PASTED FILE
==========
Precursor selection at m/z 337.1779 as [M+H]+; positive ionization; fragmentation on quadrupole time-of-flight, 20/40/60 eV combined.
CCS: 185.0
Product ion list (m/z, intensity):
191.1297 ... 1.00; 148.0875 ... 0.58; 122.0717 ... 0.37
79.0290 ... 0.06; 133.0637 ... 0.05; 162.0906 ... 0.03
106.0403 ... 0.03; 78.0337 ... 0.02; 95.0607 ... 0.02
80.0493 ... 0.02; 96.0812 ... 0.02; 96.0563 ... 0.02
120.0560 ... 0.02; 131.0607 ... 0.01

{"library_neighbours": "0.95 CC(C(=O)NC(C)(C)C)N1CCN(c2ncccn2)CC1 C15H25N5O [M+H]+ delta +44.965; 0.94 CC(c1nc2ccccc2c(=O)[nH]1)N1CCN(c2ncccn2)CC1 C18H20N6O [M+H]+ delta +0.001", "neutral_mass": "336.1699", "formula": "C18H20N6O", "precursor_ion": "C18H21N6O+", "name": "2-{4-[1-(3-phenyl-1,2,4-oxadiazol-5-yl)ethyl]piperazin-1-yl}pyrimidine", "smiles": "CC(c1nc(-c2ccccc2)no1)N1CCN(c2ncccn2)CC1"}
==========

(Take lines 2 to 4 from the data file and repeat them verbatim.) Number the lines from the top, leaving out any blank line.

CCS: 185.0
Product ion list (m/z, intensity):
191.1297 ... 1.00; 148.0875 ... 0.58; 122.0717 ... 0.37